TM: How did you come up with the title “The Moral Triangle”?
Sa′ed Atshan: We are inspired by the work of Noam Chomsky. He has a seminal book to think about the U.S. as a super power called “The Fateful Triangle”. But Germany is powerful as well, the most powerful country in Europe, and it shapes Israel/Palestine, and has large contingents of Palestinian and Israeli populations in its borders. Historically, Germany is very much connected with the conflict; in many ways, it has shaped Israeli-Palestinian relationships, and continues to do so. There is so much on the role of the U.S. in terms of scholarly literature but we argue that we do need to look into the role of Germany as well. We believe that we need to think about morality, not only what’s at stake intellectually, but morally as well.
Katharina Galor: We used scholarly books that have examined the Palestinian migration to Berlin, the communities that live in the city. There is currently less on the Israeli migration as it is a more recent phenomenon. There are many articles and several books in process, that haven’t been published yet. But, it has clearly become a hot topic both in the media and in academia to write about Israelis in Berlin. We consulted everything that was available in print or online, and we then conducted roughly 100 interviews: one third Germans, one third Palestinians, and one third Israelis. For half of these interviews, we used questionnaires, and conducted semi-formal interviews. For the remaining 50 interlocutors, we engaged with them without following a questionnaire. We then put these interviews and citations into a theoretical and historical context.
Sa′ed Atshan: We used what is called in Anthropology “deep hanging out” with the exploration of the city, meeting in people’s homes, in cafés, going to the theatre, watching relevant films and plays. For instance, we enjoyed attending the Jewish Film Festival in Berlin.
TM: How difficult was it for you to find participants for this research project?
Katharina Galor: I spent a little bit over a year in Berlin before Sa′ed joined me. I had a few Israeli and Palestinian contacts before he arrived. Shockingly, it was Sa′ed, who never in his life had been to Germany before who then through the use of social media – Facebook primarily – was able to arrive in Berlin with an eight page long list of contacts. There was a snowball effect: once we started to conduct interviews, more and more people wanted to be interviewed. We very quickly had far more interlocutors than we could take on. We wanted to stop at 100 interviews as we had limited time, and both of us had to return to teaching during the fall. We had countless fascinating encounters in the city. As a Hebrew speaker, I sometimes had people share with me very private thoughts and interesting perspectives, and the same was true for Sa′ed. A lot happened in cabs. Sa′ed had several interesting conversations with Palestinian cab drivers or access to a young woman who was an AfD supporter. One thing that was important to us, was also not to bias our work and the results towards friends that are close to our own world, mainly the academic, but also to incorporate interviews with people from all sectors of society, ranging from unregistered refugees, to interviews or encounters with politicians, and numerous prominent individuals of the Berlin and German public.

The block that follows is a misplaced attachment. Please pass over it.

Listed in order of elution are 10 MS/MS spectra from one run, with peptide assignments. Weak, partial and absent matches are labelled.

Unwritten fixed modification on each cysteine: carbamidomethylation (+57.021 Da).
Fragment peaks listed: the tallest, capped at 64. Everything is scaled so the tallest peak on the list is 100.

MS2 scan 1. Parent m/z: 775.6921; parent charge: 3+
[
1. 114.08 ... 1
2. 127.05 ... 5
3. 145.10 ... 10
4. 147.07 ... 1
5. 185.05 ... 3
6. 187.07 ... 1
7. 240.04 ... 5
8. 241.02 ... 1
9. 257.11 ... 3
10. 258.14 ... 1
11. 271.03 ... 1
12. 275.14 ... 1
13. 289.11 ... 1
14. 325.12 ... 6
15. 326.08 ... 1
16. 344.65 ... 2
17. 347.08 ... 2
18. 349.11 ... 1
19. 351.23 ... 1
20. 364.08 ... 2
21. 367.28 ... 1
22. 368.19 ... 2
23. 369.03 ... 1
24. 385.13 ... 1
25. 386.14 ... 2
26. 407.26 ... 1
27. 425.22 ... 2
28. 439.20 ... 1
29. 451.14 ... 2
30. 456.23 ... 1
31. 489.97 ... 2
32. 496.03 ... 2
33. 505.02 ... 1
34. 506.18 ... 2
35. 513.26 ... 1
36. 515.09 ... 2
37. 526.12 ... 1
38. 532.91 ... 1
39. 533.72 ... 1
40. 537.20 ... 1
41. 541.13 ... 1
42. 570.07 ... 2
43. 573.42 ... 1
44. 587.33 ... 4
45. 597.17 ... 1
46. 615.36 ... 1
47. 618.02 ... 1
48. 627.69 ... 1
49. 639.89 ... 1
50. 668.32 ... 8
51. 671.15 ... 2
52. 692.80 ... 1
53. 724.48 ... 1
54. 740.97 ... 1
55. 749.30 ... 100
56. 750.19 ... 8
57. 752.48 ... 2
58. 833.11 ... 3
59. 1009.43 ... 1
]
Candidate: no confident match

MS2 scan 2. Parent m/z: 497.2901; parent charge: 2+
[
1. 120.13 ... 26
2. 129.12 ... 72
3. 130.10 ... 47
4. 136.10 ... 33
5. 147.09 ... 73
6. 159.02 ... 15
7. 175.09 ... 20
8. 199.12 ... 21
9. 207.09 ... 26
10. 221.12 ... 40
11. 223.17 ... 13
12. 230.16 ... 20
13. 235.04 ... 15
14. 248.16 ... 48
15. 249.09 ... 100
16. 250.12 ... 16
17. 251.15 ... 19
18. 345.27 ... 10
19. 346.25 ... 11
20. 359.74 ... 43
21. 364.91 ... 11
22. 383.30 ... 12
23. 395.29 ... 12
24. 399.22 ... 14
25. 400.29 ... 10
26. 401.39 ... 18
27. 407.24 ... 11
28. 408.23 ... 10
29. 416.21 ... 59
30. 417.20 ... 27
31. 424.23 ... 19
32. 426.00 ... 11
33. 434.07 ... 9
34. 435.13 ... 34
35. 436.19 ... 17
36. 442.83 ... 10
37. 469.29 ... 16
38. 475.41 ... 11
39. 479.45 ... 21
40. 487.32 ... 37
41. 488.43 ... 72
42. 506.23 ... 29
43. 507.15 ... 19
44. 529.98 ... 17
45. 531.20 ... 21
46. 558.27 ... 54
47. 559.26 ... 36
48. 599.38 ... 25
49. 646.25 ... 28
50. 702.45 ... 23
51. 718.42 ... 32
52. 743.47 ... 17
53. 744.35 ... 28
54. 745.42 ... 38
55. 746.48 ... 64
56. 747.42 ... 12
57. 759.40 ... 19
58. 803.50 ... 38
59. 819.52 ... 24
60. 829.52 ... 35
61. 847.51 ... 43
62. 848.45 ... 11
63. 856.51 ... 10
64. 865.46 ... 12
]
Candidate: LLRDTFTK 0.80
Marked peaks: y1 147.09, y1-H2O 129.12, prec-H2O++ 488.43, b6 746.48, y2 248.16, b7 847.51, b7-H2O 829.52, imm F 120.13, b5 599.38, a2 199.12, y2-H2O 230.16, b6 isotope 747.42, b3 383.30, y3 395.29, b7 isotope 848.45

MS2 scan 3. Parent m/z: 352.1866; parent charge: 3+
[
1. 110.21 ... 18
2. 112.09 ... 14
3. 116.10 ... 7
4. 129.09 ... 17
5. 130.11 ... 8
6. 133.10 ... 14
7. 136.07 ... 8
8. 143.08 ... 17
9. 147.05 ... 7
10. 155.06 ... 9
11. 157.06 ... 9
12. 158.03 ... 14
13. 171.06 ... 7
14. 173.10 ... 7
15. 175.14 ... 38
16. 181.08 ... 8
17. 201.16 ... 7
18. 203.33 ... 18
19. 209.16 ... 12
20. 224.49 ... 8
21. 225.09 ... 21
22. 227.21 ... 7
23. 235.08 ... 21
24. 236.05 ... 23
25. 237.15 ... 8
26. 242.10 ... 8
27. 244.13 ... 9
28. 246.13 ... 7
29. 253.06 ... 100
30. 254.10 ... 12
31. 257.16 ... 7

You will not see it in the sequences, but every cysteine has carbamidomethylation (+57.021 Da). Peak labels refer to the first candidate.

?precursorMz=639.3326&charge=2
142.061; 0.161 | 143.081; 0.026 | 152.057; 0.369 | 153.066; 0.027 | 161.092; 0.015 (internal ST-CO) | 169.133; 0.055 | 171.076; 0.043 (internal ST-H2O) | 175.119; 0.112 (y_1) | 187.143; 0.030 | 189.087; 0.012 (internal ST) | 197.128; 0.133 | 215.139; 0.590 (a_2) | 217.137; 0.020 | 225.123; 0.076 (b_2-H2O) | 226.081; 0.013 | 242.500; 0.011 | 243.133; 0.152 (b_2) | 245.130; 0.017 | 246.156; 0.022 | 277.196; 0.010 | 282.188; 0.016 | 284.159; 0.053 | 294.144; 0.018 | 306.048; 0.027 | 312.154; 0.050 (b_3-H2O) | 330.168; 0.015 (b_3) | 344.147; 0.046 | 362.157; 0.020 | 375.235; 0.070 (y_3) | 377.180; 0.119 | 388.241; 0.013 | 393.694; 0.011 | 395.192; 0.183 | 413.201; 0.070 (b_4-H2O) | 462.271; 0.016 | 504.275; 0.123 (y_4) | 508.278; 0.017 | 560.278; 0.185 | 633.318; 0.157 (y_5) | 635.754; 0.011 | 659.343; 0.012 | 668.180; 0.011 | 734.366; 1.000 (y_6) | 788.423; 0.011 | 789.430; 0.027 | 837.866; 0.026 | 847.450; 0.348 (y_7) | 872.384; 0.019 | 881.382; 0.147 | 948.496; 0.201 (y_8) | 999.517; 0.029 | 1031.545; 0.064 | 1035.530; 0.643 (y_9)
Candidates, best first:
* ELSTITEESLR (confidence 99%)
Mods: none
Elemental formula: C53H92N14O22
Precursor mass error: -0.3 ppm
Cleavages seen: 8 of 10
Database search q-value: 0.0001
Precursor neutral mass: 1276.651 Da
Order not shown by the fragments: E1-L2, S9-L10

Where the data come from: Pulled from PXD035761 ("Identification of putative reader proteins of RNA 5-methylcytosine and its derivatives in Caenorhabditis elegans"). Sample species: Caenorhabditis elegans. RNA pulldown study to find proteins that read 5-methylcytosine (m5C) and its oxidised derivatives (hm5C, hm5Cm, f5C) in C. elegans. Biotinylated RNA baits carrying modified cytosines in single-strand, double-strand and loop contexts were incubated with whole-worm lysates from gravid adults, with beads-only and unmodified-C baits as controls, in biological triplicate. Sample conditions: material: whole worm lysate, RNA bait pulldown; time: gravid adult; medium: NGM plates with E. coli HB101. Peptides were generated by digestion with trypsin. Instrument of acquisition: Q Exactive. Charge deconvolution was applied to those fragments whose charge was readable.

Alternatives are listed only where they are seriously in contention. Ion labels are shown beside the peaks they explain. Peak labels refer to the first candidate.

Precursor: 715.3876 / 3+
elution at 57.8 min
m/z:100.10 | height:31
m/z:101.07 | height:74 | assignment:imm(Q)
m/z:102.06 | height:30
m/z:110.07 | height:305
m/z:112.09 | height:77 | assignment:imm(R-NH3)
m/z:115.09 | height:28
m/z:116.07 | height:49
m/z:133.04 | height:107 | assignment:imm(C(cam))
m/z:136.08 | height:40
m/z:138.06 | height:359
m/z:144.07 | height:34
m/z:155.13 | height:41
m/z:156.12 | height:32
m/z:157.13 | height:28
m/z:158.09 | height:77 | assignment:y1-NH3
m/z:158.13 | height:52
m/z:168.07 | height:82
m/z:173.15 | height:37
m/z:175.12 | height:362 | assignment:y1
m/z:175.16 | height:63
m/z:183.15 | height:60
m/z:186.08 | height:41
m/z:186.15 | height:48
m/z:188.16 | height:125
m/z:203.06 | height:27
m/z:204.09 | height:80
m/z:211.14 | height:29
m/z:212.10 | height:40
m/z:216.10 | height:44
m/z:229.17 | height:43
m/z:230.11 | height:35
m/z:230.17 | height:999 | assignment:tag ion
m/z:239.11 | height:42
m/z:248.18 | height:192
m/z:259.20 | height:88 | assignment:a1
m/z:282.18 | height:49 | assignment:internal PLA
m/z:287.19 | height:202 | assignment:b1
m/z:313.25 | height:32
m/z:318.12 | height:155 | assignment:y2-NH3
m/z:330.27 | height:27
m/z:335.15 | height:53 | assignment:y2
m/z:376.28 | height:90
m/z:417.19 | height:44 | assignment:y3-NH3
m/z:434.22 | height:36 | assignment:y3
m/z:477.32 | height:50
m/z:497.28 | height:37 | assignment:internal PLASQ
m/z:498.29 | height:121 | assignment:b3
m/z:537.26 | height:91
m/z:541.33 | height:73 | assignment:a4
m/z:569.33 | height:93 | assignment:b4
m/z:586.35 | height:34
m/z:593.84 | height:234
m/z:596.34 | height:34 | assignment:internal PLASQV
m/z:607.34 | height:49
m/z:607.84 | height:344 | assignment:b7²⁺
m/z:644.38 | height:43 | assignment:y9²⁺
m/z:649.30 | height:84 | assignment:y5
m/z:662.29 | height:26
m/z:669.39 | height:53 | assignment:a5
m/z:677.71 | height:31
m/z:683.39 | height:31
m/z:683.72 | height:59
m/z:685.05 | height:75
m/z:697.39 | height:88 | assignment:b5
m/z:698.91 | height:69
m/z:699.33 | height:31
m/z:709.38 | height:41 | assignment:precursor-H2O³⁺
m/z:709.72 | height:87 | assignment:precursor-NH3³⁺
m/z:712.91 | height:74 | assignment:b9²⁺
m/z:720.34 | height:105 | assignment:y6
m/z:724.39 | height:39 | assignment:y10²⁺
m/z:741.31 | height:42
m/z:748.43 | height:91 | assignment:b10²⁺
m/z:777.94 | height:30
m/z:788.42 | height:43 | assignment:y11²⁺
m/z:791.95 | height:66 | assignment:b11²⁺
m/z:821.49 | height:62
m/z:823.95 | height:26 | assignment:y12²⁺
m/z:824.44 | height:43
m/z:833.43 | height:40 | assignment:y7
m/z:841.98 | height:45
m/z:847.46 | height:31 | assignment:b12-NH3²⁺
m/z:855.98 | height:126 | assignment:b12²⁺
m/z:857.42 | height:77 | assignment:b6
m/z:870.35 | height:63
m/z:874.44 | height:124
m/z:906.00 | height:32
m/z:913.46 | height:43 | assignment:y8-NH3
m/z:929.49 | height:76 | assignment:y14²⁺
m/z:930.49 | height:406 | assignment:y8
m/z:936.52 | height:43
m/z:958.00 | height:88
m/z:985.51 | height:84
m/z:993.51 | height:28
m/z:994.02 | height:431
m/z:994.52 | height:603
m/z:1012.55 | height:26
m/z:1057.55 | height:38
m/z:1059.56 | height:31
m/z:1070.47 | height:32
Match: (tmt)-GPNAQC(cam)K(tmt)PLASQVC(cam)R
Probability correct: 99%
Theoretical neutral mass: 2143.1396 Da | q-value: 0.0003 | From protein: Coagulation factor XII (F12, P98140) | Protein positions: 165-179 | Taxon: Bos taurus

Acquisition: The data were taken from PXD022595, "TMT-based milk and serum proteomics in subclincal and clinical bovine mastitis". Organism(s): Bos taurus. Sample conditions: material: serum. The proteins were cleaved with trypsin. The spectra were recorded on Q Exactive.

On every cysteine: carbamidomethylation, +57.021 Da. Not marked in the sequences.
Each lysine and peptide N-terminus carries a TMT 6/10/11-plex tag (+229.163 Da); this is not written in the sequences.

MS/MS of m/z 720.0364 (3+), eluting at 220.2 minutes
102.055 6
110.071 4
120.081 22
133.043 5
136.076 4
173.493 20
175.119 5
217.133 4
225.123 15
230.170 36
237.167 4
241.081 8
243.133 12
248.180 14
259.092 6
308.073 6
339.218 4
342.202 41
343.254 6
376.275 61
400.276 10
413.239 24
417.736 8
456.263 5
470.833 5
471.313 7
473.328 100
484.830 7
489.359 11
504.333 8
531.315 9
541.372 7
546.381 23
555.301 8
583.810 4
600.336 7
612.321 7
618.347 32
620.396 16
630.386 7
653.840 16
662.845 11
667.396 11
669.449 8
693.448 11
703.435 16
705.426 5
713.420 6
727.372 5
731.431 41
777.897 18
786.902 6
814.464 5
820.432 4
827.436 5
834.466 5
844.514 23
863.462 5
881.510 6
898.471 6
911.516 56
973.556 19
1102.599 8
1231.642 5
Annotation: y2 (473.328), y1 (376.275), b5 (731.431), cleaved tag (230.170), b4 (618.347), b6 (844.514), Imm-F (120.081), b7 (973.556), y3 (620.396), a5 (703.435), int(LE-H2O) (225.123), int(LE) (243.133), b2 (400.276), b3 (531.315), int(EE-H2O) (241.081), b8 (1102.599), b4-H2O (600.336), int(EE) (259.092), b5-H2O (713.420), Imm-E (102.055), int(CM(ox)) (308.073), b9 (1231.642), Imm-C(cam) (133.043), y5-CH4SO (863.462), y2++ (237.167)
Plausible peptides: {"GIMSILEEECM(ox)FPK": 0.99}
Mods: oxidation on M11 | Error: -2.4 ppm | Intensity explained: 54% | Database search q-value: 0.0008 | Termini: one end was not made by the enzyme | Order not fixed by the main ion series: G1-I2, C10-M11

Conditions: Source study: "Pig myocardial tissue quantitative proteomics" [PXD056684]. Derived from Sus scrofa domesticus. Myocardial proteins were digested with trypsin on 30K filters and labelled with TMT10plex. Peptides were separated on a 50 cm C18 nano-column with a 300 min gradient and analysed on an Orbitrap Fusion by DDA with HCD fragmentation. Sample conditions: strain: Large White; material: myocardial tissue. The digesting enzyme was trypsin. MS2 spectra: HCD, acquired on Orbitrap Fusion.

TM: Did you have any difficulties while you conducted research for the book?
Katharina Galor: There were a few individuals who refused to be interviewed because we were an Israeli and a Palestinian working together. But generally speaking I feel that people felt comfortable talking to us and opened up, and were willing to talk about very sensitive issues. They seemed to feel confident that we would treat the interviews and data confidentially, which we did of course. Out of the 100 people we interviewed, only four or five agreed that we mention them by name.
For someone who lives in Germany and is employed in Germany, many of the issues we touched upon are too sensitive.
I think they also felt that questions we asked and the topics we touched upon were highly relevant for many of the individuals we interviewed. It is a topic that holds a significant place in the lives of the people we spoke to. Yet, it is also somewhat a taboo. For someone who lives in Germany and is employed in Germany, many of the issues we touched upon are too sensitive. Since neither of us is working at a German university we felt we could engage these issues, and I think our interviewees somehow sensed that. People either intuitively, or because they deal with these questions, understood that this research was daring and extremely sensitive. But, we were outsiders and therefore we were able to tackle what a lot of people think about but don’t dare discuss and engage with openly.